A single-population proportion formula was used to calculate the sample size: Embedded Image. In the formula, n=is the required sample size, z=is the critical value for normal distribution at 95% CI, which equals 1.96 (z value at alpha=0.05), p=is the prevalence of syphilis, which was 1.1 from Jimma Teaching Hospital,23 d=is absolute precision (margin of error) of 1%. With a design effect of 2 and non-response rate of 10%, the sample size was 920. Sample size calculation was also considered for factors associated with decision-making autonomy of women by considering different factors associated with syphilis in pregnant women using Epi-info V.7 software with the following assumptions made: two-sided confidence level of 95%, power 80%, exposed to unexposed ratio of 1:1, design effect of 2 and 10% non-response rate. The factors considered were taken from studies conducted in different parts of Ethiopia.12 24 25 Accordingly, from the magnitude (920) and factors’ (247) sample sizes, the largest sample size (920) was chosen.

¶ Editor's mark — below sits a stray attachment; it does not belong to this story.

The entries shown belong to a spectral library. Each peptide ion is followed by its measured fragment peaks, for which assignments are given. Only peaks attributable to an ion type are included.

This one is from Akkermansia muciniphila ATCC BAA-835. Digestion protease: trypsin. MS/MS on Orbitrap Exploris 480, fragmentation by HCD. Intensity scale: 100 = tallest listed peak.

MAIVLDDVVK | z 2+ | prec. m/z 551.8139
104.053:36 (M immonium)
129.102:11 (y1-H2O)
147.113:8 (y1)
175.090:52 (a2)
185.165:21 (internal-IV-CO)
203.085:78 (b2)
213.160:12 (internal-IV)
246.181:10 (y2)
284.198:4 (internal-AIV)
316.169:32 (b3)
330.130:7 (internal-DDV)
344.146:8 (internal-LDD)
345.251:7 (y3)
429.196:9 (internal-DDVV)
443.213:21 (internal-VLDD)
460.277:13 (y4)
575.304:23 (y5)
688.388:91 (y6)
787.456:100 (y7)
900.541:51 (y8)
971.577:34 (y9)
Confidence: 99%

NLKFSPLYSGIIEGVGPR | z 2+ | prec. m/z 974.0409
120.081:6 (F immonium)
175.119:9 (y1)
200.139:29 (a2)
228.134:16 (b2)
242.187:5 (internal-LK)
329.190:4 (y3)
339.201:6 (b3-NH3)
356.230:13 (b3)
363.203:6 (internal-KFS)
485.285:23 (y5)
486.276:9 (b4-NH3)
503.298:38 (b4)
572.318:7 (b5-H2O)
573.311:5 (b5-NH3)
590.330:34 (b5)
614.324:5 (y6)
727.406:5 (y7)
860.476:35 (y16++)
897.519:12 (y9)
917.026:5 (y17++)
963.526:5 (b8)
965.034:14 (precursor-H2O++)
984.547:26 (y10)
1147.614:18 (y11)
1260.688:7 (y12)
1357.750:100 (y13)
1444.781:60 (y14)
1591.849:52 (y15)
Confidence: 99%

A stratified multistage sampling method was used. First, all public health facilities were stratified into urban and rural health facilities based on geographical location. Twelve (34.3%) public health facilities were selected by a simple random sampling method from both (three from urban and nine from rural) strata. After proportional allocation of the sample among the selected public health facilities, all pregnant mothers who came for ANC follow-up during the data collection period were included until the desired sample was achieved (figure 2). For proportional allocation of study participants, the average number of clients who could attend ANC follow-up during the data collection period was estimated depending on the number of pregnant women who had ANC service in the last month from the data of the zonal service delivery Health Management Information System (HMIS) report for each selected health facility.

Figure 2

Schematic representation of the sampling procedure. HC, health centre; Hosp, hospital.

Data collection tools and methods